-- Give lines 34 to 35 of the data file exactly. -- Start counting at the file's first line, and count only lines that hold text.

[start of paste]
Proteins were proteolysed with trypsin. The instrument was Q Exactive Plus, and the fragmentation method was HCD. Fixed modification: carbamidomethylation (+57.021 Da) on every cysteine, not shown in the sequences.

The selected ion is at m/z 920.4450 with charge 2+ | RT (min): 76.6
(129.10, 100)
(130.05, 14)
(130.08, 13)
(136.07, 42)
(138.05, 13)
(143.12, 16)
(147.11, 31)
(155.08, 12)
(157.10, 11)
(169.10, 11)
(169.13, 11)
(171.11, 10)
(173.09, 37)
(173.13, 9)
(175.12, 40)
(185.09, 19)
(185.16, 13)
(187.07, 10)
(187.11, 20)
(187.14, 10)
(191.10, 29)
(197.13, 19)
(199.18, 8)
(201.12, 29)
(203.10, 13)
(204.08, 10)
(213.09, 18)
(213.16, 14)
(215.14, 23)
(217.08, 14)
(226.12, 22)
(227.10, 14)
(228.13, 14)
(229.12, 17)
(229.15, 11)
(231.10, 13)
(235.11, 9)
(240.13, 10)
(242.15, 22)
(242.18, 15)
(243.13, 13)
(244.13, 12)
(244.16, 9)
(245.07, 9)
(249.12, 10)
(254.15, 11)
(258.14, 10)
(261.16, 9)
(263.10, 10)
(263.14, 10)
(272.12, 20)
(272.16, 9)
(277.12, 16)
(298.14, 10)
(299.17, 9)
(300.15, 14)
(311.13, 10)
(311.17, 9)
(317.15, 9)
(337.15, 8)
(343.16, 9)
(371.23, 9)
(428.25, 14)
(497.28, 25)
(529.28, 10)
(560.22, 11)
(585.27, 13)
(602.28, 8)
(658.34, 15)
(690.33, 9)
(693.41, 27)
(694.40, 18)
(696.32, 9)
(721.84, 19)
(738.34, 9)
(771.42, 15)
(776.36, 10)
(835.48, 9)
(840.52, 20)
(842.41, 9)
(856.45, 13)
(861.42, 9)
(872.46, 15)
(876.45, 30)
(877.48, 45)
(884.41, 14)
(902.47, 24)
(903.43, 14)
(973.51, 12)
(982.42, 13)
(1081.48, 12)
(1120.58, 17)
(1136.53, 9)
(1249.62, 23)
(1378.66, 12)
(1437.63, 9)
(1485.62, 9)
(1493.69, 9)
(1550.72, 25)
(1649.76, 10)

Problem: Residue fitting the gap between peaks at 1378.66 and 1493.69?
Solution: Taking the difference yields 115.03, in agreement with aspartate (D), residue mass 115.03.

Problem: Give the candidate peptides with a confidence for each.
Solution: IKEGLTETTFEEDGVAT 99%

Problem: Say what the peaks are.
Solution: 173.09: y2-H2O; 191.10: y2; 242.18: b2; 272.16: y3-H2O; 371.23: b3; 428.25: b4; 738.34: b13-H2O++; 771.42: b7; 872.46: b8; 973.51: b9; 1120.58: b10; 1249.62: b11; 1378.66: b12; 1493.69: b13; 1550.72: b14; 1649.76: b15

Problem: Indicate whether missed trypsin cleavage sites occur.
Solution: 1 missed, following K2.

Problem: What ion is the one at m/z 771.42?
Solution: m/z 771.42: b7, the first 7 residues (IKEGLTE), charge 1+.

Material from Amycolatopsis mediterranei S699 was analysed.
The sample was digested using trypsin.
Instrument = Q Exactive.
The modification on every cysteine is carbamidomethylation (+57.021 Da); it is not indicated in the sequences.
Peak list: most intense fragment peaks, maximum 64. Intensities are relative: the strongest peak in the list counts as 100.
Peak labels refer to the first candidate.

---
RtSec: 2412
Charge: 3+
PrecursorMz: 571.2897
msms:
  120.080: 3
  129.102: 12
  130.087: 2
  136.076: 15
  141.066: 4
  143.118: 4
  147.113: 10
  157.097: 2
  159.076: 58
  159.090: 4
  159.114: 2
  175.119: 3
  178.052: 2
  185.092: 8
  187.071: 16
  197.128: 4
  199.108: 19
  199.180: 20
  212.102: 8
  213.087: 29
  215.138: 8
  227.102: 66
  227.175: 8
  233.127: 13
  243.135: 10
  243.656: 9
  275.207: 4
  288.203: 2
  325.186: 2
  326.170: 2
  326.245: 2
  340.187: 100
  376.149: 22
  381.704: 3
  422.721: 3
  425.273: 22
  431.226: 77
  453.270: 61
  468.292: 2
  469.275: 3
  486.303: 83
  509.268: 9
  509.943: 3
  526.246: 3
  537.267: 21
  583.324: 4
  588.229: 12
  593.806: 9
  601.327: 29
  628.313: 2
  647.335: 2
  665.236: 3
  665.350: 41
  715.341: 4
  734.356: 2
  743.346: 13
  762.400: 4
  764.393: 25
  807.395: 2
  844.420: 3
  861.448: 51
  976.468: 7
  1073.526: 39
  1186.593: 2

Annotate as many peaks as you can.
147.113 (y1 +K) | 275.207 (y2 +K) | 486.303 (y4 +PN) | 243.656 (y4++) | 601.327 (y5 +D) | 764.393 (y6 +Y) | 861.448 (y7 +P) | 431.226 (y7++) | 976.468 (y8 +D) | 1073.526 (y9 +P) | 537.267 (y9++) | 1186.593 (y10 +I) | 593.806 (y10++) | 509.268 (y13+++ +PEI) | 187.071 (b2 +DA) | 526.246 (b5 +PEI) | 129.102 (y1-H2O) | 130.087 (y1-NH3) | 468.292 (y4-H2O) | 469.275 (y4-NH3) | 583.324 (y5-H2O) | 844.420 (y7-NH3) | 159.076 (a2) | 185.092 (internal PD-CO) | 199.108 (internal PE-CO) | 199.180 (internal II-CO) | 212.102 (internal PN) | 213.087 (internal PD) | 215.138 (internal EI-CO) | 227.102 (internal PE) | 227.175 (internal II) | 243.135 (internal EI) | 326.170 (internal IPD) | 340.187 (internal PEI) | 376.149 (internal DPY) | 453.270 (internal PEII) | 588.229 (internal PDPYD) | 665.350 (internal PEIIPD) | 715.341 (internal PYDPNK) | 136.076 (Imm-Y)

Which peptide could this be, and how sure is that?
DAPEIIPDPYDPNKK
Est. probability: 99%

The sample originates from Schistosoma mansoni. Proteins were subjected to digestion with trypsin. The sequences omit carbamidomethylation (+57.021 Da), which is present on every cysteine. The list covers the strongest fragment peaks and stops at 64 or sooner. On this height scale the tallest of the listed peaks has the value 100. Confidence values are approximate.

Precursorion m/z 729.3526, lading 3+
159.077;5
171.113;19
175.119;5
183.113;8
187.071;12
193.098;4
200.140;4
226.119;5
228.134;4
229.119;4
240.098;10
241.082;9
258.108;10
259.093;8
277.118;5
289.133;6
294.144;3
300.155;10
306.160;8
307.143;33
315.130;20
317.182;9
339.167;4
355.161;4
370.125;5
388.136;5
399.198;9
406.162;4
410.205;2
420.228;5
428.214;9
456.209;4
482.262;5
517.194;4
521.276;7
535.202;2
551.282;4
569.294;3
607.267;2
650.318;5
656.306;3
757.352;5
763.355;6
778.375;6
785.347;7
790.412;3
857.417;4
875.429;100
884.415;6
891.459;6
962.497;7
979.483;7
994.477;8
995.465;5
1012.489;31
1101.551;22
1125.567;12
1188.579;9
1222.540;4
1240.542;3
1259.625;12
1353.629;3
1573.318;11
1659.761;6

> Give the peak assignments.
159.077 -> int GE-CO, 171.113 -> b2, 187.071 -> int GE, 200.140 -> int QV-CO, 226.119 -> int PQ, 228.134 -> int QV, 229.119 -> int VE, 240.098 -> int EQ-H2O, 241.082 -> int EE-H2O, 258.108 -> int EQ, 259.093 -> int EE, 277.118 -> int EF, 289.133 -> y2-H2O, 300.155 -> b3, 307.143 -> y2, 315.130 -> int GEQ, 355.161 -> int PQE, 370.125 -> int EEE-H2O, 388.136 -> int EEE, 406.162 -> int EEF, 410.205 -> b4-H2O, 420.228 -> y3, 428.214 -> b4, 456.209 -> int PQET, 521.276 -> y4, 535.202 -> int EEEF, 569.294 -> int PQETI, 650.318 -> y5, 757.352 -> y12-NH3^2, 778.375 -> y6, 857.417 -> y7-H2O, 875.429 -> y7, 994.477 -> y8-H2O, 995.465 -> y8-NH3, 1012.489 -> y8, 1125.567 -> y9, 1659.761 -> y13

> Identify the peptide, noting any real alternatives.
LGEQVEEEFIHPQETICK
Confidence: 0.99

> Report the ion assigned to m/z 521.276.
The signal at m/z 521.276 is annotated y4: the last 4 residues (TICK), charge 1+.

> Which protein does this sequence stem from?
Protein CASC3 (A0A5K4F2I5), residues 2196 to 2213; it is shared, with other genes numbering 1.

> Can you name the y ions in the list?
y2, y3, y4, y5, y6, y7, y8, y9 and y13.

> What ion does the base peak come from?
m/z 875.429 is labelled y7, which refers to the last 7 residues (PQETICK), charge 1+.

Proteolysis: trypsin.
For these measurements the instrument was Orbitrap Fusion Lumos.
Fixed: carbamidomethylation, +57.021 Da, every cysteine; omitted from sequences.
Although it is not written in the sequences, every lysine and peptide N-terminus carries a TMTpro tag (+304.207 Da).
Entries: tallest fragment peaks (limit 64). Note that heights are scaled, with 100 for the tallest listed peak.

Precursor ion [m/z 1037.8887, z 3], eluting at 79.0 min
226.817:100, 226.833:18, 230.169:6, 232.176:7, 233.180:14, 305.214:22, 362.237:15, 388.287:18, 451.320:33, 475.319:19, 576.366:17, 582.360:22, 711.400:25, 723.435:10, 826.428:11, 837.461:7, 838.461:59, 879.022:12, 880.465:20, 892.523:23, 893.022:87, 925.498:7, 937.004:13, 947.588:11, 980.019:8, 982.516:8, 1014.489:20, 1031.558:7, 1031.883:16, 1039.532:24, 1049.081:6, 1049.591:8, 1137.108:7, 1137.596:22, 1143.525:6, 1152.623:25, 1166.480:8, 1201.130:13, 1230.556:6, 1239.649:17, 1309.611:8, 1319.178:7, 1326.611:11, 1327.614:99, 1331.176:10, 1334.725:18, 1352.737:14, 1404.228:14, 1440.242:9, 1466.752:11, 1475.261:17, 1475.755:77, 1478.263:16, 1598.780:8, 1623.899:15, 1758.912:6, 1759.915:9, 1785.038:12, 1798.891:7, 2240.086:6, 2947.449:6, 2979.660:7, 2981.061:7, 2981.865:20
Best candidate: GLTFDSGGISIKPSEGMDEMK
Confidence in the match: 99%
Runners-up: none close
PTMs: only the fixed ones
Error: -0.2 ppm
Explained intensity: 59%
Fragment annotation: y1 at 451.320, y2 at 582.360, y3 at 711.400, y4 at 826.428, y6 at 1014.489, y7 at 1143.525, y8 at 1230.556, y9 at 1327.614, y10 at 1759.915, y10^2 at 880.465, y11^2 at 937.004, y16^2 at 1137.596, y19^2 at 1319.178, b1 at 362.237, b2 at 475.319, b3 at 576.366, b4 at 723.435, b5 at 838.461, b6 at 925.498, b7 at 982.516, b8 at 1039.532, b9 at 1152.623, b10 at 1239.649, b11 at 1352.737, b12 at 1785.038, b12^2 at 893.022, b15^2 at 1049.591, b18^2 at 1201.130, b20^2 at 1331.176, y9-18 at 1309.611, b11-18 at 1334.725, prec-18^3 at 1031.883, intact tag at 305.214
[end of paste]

(227.10, 14)
(228.13, 14)